You read the title and wonder how can there be any cons in providing employee recognition. How is that possible since all you are doing is providing a well-deserved reward to somebody who did a great job – how can that be bad?
Not bad per se but there are pros and cons in my view that need to be considered when setting up a system for recognition.
Let’s start with the pros:
Recognition of work
Handing out employee recognition in whatever form it comes, be it with a special mention at the next jour fixe or even a big company event, a handshake and a big thank you from the CEO, or be it by paying out a bonus, the magic is in the word itself: the work that was provided has been recognized and it has been recognized as something worthy. Sometimes a few nice words at the right moment are all a person needs to feel recognized and their contribution acknowledged. I don’t know why but we tend to criticize fast when something goes wrong but are very slow at recognizing something good. And trust me, an honest thank you goes a long way.
If recognition is linked to a bonus, it means more money in the bank. There is a financial gain to be achieved here, which is very often regarded as the best way to be awarded a thank you. Especially in economically challenging times, a little bit more in your account is nice and for sure feels better than a handshake. My personal experience is this: if you receive a bonus and it is paid out with your salary to your account, great! What is even better: the same amount is mentioned in a letter from the CEO, with your name on it and a few words of gratitude. And what affected me the most in terms of realizing that I did get something extra, and the company acknowledged it: the extra money (it was the same amount for all employees as a general thank you for a great year-end result) came on a gift card, with the personal letter and the words of gratitude. I had to activate the card and whenever I used it in a store, I was reminded of how grateful my company was and how nice this was of them. Well done in terms of recognition!
SMART targets need to be set up
When speaking about employee recognition in the form of a bonus, that bonus needs to be based on something to be able to judge if it was reached. Such targets should be:
S as in Specific
M as in Measurable
An as in Achievable
R as in Relevant
T as in Time or Time-bound
There are often three types of targets: company-wide, group related, and personal. Sometimes all exist, sometimes just one. Setting up the targets with the SMART rules in mind will result in tangible results that a company or an individual can strive for. Setting up these targets and discussing them in detail with the employee could be regarded as another pro: a manager takes the time to focus on one employee, think about his or her potential contribution, and discuss it with him/her. And the same goes for the year-end meeting when the results have been calculated and are discussed by the manager and employee.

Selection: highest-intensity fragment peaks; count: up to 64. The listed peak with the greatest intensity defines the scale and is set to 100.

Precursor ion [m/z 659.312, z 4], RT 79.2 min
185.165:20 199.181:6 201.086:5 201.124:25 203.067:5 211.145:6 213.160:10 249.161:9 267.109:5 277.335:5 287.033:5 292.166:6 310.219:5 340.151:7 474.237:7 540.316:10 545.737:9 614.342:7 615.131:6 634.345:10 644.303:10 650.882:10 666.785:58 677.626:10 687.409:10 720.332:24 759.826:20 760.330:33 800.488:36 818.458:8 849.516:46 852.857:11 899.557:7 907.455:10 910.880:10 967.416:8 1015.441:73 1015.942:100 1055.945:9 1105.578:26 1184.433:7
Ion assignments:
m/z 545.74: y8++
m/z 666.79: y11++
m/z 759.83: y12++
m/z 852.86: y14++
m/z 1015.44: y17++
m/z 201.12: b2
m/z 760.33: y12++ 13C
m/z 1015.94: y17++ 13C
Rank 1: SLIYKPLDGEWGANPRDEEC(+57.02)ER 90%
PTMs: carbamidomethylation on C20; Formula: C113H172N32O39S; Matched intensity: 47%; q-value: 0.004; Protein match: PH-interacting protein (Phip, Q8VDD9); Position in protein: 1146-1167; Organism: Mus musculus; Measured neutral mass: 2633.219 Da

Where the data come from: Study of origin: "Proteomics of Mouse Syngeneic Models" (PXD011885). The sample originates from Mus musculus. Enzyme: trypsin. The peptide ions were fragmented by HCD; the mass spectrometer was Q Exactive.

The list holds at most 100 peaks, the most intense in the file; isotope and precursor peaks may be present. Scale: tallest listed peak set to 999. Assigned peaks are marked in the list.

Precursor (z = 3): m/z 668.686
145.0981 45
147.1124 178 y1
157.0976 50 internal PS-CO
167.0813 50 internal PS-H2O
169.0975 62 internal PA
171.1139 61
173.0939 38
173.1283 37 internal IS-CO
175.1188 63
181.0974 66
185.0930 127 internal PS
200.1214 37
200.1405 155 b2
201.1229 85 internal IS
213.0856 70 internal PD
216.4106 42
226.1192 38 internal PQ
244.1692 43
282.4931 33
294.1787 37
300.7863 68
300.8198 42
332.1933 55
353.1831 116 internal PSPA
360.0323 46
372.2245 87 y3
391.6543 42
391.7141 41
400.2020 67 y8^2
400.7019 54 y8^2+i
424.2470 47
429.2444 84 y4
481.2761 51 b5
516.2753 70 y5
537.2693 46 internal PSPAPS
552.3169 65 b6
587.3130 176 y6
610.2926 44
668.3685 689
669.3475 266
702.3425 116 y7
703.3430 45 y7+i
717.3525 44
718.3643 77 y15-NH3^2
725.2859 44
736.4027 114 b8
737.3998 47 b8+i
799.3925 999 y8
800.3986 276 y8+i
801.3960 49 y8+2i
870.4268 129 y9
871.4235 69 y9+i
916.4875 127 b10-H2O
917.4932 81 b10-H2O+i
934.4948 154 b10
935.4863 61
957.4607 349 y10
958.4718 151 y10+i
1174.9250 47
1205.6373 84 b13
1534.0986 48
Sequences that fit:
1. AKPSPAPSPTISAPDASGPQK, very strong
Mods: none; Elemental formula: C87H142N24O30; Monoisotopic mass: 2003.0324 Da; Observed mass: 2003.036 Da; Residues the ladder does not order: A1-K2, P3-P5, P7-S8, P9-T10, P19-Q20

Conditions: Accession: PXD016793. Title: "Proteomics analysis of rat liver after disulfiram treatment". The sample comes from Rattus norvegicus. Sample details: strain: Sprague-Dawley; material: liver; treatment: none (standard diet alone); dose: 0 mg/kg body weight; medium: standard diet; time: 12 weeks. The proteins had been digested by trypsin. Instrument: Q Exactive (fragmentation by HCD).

There are also short-term and long-term goals or targets. These are company-wide achievements that all contribute in different ways. Both need to be clear to the employees across the company, knowing that the long-term goals might not be very precise and therefore harder to relate your work to. In the Entrepreneurial Tool to be developed by The Cecily Group, all goals are constantly visible on the Dashboard for everyone to see and remember, and also the projects each employee is working on will carry an icon behind it that points to a specific goal. That way everyone knows what their contribution is related to.
When employees feel appreciated and valued, they are often more motivated to work hard and contribute to the success of the organization. This can also be achieved by non-monetary recognition and appreciation such as already mentioned thanks or praise by higher ranks or by something like an award. In the process of target setting, employees are more motivated to reach the targets if they have been set up wisely and have been discussed with them and are not only understood but also agreed to. Targets linked to a bonus draw attention to them and employees tend to focus their attention on making them happen.
And now we turn our attention toward the cons:
Focus only on the work benefitting targets